|Date of Birth||8 December 1896, Chicago, Illinois, USA|
|Date of Death||20 April 1977, Los Angeles, California, USA (after heart attack)|
The Keeper of the B's|
Mini Bio (1)
Bryan Foy started in showbiz as a vaudevillian, touring nationally for ten years as one of the 'Seven Little Foys' (the oldest). He left the act in 1918 to embark on a solo career in Hollywood, at first devising gags for Buster Keaton then filming two-reelers at Fox. In 1927, he began his long association with Warner Brothers where he famously produced the first all-talking feature, Lights of New York (1928), at the cost of a mere $18,000. The film, shot in just eight days, grossed well over a million dollars for Warner Brothers and contributed to Foy being promoted head of the B-unit.
Under his sobriquet 'Keeper of the B's', Foy turned out as many as 26 pictures a year for the next two decades. Some were prison films, such as Crime School (1938) with Humphrey Bogart and the Dead End Kids (another winner: it cost $210,000 and returned a million, not to mention reissues). Much of Foy's other output consisted of thrillers like the 'Torchy Blane' series, or its juvenile counterpart, 'Nancy Drew'. By the mid-30's, Warners were also competing with RKO and Columbia in the B-western stakes, turning out a series of oaters starring Dick Foran.
After a spell at 20th Century Fox beginning in 1942 (which took in some of the last films made with Laurel & Hardy), Foy returned to Warner Brothers to produce the most popular film associated with his name, the gimmicky but hugely enjoyable House of Wax (1953), shot in 3-D and 'WarnerPhonic' sound. Curiously, the director André De Toth was blind in one eye and thus unable to fully appreciate the fruits of his labour. A year later, Foy produced another 3-D low budgeter which featured the same combination of Vincent Price (star), Bert Glennon (cinematographer), and Crane Wilbur (writer). The Mad Magician (1954) wasn't quite on par with 'House of Wax' but still provided some decent entertainment for fans of the genre. Foy's last film as producer was the much criticised JFK biopic PT 109 (1963), after which he decided to call it a day. Though he received little praise from the critics during the course of his career - a source of some bitterness on his part - he remained proud of his 'little' pictures and their proven record at the box office.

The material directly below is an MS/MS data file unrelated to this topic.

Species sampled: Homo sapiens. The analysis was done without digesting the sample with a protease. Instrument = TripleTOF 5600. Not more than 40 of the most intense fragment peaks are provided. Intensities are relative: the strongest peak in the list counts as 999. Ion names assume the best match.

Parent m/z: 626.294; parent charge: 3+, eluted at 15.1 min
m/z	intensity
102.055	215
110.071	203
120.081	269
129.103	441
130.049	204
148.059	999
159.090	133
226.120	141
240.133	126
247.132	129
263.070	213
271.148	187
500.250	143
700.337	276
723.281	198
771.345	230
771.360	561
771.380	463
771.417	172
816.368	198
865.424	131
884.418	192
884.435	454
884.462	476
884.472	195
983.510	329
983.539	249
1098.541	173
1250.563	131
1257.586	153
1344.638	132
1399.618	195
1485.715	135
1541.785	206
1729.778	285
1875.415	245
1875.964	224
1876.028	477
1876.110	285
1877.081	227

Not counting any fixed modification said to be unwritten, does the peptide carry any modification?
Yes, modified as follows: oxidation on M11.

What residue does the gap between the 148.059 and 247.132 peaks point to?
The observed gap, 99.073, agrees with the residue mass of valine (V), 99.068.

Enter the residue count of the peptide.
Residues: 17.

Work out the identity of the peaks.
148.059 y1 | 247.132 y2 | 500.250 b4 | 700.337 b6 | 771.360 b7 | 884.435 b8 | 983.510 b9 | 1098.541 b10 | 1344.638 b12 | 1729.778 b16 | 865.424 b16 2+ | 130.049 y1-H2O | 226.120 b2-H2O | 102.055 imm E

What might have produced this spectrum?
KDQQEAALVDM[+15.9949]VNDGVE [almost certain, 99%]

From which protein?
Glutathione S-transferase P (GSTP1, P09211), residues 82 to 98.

- IMDb Mini Biography By: I.S.Mowis
|Vivian Edwards||(1926 - 4 December 1949) (her death) (1 child)|